• Why is she called a “Prophetess”?
  • Why is she identified as the sister of Aaron and not Moses and Aaron?
  • Is her song better than the longer song sung previously? She sang a single sentence, “Sing to the Lord, for He is highly exalted, the horse and his rider he threw into the sea.”
  • Moses led the people into the desert after the episode of the drownings. “They traveled for three days in the desert and did not find water.” Here we have “three” again. Should we understand it means a “relatively short distance” or that it was three days?
  • Why couldn’t they find water? Moses had been a shepherd in the area. Didn’t he know where he was taking the people?
  • Then they came to Marah and could not drink the water there because it was bitter. The people “murmured against Moses.” When the rabbis discussed why the second temple was destroyed, they said it was because the people could not get along. They fought with each other and made it easy for the Romans to destroy the temple and exile many Judeans from the land. Historians agree that this is true. Doesn’t this problem still exist today?
  • Moses cried to God for help. God showed him a tree. He threw it into the water, and the water became sweet. What happened here? Was this a miracle? How can a fallen tree sweeten water?
  • Then, Moses “made for them chok u-mishpat, a statute and ordinance. “He said if you will carefully listen to the voice of Y-h-v-h your God” and do what he requires, “all the diseases that I placed on the Egyptians, I will not put on you, for I, Y-h-v-h am your healer.” The first part of the statement indicates that two things were given. But what follows is just one lesson: neither a statute nor an ordinance. How should we interpret this?
  • Rashi, relying on Sanhedrin 56, interprets that Moses gave the Israelites a few sections of the Torah, the laws of Shabbat, the red heifer, and justice. When did Moses learn these laws? Why do the Talmud and Rashi say this when the Torah only says he told them why they should obey God?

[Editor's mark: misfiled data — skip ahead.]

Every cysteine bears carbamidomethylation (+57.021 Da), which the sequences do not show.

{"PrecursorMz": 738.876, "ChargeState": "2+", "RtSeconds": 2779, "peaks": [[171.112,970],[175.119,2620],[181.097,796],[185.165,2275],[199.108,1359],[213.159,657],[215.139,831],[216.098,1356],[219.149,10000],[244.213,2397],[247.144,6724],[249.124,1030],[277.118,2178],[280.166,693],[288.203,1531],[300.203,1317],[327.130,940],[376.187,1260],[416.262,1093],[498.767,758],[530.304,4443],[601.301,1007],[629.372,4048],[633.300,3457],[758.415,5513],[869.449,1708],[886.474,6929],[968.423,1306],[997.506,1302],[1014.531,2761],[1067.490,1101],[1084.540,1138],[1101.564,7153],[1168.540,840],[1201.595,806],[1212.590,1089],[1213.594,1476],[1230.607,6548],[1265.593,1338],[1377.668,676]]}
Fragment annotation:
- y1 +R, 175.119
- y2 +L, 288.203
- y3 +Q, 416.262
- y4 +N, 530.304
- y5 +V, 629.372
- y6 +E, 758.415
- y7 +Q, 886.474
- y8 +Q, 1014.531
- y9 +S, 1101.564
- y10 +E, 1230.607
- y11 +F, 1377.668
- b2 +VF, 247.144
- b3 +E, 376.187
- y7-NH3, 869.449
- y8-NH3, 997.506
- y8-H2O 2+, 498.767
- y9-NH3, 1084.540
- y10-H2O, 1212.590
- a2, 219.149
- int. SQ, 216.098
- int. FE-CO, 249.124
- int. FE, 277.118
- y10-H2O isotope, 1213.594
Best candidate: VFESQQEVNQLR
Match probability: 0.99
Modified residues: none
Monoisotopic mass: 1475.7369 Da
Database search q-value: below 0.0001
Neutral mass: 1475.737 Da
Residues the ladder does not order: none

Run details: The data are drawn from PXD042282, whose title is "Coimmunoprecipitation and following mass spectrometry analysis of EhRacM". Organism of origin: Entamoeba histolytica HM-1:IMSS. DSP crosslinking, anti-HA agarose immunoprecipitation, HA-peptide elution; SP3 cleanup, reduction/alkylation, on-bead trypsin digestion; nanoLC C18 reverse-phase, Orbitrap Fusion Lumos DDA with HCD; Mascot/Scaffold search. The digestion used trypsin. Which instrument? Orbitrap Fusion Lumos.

• Moses led the people further, and they murmured again. This time they were hungry. God told Moses he would give the people bread from heaven. This was manna. God said He would do so to test whether the people would do what He instructs. He will give just enough each day for people to eat. But on Friday, He would give a double portion so they will not have to collect the food on Shabbat. Why does God have to test the people? Isn’t God all-knowing?
  • Why was food not sent on Shabbat? Is this why the Talmud and Rashi say that Moses taught the laws of Shabbat to the Israelites at Marah?
  • The portion ends with Moses saying after the victorious battle with Amalek the obscure verse, “the hand (of God) is on the kos of God, Y-h-v-h maintains a war against Amalek from generation to generation.” What is kos? Is it as just about everybody maintains “seat” missing the final Hebrew letter hay? Is it a mistake, a scribe misspelled the word? Are there other misspellings in the Torah? Are we expected to believe that God ensures that no error ever enters the Torah when copied?
About the Author
Dr. Israel Drazin served for 31 years in the US military and attained the rank of brigadier general. He is an attorney and a rabbi, with master’s degrees in both psychology and Hebrew literature and a PhD in Judaic studies. As a lawyer, he developed the legal strategy that saved the military chaplaincy when its constitutionality was attacked in court, and he received the Legion of Merit for his service. Dr. Drazin is the author of more than 50 books on the Bible, philosophy, and other subjects.